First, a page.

Therefore, she invited the sons of aristocrats to live at court. She invited a older group of young aristocrats so that her son would see older young men and that he would aspire to be more like them. Among these youths were young men who would become famous in their own right, Nicolás de Ovando y Cáceres, the future governor of the Indies, Gonzalo Fernández de Oviedo y Valdés the future historian of the Indies. John's education insisted that he and his companions learned to ride and joust, to hawk and hunt, to play chess and cards, to sing and recite poetry. John was naturally gifted in music and was able to play the flute and the Clavichord with ease and great skill, he developed a fine tenor voice and sang with his siblings and companions at court. Infanta Joanna left Spain to marry Philip the Handsome in late 1496. Philip's sister, Margaret of Austria, aged 18, married John on April 3 the following year in Burgos Cathedral, it was a good marriage and John was devoted to Margaret. All of Isabella’s children had a passionate nature, although it was a political alliance, it was a deep love match.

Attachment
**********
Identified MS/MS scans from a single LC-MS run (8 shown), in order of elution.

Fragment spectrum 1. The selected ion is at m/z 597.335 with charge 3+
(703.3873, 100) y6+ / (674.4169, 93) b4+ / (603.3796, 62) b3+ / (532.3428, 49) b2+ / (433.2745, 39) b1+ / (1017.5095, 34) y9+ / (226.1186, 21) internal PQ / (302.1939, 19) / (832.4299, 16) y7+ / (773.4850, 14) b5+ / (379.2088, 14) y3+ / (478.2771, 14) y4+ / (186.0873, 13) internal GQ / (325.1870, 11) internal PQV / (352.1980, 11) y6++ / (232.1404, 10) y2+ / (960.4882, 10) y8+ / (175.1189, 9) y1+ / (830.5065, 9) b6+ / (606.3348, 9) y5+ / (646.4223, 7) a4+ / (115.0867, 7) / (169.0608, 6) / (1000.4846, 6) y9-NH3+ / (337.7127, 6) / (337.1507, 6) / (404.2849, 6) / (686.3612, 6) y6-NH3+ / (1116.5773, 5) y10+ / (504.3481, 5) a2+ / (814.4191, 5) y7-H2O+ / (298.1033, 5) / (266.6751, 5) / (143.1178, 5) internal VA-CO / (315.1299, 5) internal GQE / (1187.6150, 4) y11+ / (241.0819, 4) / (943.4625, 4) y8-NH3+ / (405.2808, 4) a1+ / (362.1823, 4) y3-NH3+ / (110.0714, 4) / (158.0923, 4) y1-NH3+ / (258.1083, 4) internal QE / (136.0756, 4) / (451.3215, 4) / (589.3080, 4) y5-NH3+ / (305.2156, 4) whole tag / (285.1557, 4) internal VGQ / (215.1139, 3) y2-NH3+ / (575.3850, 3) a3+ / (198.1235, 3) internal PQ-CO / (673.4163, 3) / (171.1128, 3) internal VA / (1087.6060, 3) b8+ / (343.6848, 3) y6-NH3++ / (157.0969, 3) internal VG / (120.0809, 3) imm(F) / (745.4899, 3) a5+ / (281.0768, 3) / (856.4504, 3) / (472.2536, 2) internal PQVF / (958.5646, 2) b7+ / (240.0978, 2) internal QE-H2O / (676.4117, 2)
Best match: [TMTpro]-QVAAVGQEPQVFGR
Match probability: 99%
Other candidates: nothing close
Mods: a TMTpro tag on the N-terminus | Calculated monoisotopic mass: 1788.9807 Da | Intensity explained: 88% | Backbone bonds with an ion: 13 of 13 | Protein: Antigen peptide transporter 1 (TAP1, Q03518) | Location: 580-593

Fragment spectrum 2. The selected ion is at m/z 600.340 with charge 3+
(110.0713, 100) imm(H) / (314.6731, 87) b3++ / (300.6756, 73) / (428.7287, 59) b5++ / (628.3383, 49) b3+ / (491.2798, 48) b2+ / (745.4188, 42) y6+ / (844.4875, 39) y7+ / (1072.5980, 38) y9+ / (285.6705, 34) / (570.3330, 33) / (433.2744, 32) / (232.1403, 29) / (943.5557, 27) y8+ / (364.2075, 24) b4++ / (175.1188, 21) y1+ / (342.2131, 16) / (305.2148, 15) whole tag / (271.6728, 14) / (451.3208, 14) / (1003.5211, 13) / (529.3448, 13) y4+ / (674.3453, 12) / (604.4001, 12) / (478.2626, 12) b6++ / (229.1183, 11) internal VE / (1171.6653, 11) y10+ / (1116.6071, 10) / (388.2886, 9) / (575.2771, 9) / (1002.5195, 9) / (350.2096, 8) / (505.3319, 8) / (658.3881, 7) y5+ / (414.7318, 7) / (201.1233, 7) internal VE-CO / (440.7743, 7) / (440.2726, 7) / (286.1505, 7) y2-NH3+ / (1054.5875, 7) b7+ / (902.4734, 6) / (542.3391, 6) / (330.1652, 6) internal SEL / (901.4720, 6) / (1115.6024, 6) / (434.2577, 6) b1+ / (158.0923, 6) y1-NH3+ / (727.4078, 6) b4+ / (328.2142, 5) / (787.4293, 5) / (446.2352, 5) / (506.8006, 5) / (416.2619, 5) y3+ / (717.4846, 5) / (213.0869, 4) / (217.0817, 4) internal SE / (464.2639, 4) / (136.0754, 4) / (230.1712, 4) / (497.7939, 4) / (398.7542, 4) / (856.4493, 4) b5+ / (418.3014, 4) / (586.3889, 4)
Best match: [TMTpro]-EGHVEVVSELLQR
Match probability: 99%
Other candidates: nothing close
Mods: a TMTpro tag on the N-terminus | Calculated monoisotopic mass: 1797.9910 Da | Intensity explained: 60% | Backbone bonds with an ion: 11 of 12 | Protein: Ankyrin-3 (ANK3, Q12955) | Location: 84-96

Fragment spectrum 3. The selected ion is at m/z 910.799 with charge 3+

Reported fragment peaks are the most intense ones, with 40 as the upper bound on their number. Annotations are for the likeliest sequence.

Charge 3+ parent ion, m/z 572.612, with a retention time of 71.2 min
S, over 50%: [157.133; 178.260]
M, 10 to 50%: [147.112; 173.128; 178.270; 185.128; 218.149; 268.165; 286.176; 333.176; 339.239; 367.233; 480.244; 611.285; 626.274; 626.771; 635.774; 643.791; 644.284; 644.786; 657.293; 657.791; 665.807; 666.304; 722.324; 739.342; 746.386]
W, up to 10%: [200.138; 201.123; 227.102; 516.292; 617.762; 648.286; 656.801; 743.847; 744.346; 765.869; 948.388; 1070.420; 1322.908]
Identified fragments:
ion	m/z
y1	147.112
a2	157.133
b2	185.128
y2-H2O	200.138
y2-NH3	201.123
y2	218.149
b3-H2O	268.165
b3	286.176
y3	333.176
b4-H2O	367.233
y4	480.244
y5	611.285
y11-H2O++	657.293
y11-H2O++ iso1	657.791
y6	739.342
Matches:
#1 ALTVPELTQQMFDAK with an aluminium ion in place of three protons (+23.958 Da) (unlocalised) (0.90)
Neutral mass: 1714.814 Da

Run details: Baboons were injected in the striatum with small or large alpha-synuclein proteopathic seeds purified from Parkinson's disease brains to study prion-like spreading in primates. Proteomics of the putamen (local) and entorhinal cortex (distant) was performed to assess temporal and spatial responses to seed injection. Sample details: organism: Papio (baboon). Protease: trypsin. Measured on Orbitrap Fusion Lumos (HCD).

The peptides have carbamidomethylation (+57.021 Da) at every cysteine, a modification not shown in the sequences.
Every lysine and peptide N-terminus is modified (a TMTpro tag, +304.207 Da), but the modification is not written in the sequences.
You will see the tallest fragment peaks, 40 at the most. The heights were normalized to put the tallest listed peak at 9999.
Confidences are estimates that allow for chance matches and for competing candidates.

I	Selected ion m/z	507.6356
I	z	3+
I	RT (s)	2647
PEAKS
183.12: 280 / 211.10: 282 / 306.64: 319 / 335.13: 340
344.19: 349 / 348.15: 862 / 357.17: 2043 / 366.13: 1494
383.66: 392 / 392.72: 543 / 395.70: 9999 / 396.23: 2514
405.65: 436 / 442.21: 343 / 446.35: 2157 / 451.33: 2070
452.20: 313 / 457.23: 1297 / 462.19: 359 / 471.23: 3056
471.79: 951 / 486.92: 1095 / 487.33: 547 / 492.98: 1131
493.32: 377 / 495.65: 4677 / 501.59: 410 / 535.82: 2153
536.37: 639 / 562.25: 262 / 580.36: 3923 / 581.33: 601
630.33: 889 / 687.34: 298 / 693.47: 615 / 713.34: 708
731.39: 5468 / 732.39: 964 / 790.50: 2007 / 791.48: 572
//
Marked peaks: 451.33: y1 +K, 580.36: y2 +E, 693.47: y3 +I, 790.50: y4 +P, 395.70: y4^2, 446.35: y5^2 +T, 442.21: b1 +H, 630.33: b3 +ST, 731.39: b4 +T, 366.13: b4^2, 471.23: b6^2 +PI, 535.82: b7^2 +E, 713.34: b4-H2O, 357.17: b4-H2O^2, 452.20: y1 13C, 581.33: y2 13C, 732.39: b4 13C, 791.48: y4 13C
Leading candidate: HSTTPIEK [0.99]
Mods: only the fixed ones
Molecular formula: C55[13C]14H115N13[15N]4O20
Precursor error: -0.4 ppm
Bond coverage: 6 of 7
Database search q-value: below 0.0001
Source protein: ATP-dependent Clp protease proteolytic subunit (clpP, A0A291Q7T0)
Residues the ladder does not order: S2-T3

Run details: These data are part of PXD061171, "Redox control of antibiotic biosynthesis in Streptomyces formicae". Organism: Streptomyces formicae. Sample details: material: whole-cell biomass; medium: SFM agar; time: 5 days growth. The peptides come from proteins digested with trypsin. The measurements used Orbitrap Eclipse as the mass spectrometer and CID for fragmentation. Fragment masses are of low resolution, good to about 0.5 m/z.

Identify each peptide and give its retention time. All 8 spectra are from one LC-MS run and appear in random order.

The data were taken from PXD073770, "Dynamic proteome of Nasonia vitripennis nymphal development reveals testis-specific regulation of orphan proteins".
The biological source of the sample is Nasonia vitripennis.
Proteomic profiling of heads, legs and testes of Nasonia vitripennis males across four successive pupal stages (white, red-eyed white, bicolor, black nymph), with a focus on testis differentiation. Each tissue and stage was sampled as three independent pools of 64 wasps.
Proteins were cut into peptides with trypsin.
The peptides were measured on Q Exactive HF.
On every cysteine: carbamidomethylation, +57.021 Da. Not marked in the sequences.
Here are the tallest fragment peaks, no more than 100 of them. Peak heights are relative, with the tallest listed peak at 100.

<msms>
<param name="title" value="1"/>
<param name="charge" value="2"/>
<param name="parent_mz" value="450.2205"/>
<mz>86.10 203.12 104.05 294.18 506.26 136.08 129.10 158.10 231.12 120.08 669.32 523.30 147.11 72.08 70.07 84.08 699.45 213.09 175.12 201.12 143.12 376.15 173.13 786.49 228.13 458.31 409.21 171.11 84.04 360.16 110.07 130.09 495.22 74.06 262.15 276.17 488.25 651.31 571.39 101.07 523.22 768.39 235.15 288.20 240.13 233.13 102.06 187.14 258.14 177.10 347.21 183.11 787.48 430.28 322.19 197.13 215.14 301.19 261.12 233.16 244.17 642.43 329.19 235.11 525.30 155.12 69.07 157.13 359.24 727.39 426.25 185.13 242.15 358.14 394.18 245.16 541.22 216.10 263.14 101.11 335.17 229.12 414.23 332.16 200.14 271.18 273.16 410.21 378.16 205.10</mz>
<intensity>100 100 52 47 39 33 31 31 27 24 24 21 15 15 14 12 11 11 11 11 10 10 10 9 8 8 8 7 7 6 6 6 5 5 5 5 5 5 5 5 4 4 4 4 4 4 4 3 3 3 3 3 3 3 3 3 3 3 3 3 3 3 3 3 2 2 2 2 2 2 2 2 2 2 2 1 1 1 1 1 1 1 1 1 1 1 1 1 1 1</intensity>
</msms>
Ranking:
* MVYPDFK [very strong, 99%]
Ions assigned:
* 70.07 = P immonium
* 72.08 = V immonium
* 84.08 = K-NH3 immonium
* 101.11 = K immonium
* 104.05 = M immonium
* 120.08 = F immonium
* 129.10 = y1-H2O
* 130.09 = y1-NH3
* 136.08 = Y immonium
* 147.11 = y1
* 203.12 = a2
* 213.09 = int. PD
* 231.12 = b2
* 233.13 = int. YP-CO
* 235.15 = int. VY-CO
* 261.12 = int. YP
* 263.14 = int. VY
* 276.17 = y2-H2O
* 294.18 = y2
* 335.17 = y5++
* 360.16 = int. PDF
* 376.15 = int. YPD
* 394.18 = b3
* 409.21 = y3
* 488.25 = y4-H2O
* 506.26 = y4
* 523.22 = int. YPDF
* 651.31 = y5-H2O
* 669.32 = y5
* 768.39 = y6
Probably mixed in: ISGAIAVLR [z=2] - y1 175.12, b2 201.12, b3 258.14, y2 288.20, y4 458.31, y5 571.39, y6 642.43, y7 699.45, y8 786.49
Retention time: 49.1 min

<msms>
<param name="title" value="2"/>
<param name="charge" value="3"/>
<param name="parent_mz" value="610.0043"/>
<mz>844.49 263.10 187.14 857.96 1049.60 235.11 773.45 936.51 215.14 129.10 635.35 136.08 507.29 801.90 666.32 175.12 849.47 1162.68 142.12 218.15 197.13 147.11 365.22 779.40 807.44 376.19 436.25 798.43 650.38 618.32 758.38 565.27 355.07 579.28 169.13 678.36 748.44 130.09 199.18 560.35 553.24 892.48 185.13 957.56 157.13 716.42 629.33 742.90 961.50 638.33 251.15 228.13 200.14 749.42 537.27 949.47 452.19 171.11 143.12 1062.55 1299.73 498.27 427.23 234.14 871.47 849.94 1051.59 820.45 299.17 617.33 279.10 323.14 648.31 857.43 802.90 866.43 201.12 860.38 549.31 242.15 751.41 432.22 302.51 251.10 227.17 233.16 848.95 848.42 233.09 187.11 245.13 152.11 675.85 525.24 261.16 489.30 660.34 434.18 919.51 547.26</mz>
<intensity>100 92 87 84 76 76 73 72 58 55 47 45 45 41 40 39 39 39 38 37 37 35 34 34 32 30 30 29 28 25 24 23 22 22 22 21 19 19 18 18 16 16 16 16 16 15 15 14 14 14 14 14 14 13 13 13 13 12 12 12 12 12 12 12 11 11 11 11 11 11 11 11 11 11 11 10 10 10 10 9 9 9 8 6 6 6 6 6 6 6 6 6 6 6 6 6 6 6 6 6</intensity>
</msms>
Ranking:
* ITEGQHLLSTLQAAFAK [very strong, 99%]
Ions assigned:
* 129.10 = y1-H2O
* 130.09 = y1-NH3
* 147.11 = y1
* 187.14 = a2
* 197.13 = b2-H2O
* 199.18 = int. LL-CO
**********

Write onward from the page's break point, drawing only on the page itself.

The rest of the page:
The amount of time they spent in bed made the court physicians uneasy about the Prince's health. The lust he felt for his wife bothered him; the Princess of Asturias was easy to love, she had a sharp sense of humor. Her first betrothal to Charles VIII ended, her engagement to the Prince of Asturias seemed doomed when the ship carrying her to Spain hit a storm in the Bay of Biscay. In haste, she wrote her own epitaph. "Here lies Margot, the willing bride,Twice married - but a virgin when she died." On 4 October 1497, a messenger came to John's parents and informed them that their son lay dangerously ill in Salamanca. He and his wife Margaret had arrived a week earlier, on the way to the wedding of his older sister in Portugal. At once Ferdinand rushed to his son's bedside while Isabella remained behind fretting over the life of her only son. Ferdinand was